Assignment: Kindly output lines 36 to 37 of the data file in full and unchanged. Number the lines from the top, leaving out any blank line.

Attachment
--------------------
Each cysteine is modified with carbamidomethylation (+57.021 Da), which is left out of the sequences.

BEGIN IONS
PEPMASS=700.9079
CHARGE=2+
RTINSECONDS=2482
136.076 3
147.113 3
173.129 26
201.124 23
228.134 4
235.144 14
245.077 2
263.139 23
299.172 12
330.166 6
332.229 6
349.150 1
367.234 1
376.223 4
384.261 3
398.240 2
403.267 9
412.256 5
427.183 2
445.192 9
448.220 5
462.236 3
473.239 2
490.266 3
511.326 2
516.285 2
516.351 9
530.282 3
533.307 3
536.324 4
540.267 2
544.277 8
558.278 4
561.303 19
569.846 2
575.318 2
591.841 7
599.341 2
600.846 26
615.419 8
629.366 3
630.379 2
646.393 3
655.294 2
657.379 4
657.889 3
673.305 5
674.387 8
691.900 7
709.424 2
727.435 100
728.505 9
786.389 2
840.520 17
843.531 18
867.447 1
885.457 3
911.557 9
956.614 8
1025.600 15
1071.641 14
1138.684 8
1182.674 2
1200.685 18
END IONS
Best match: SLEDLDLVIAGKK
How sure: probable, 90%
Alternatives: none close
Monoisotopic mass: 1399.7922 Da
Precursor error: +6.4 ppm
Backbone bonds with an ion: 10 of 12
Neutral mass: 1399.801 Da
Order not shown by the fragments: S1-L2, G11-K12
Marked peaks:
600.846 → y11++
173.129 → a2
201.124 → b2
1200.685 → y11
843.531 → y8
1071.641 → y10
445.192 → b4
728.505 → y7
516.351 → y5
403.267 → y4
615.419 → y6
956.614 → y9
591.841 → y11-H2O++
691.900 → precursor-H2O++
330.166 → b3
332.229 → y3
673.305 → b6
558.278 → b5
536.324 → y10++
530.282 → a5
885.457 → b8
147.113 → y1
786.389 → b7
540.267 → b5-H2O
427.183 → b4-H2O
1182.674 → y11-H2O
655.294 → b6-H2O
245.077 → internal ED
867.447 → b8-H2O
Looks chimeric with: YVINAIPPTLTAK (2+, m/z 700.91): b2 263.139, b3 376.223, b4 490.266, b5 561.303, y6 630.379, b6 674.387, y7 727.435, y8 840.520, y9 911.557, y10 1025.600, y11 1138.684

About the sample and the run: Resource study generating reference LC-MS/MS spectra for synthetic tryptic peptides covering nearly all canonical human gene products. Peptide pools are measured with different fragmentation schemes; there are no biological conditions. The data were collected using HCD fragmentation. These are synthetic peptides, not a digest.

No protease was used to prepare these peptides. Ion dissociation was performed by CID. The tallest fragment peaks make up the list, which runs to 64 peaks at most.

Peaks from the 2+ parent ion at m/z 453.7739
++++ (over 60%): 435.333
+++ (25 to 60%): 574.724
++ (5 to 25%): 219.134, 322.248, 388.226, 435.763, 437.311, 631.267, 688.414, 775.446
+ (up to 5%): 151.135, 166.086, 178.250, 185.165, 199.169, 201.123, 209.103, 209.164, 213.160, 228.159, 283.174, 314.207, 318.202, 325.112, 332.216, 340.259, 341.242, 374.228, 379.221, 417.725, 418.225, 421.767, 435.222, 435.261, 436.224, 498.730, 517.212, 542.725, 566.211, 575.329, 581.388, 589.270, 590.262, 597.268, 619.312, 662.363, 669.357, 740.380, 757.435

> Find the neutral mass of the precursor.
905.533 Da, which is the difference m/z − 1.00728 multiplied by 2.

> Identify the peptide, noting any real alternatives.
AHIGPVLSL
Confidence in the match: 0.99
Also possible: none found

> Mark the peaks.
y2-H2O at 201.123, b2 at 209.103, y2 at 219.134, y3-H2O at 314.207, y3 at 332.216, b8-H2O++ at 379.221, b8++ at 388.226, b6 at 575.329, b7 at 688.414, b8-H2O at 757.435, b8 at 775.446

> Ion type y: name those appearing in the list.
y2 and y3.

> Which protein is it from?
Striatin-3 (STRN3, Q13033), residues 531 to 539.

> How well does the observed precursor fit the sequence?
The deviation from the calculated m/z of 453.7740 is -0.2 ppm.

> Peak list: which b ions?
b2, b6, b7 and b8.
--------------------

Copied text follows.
540.267 2
544.277 8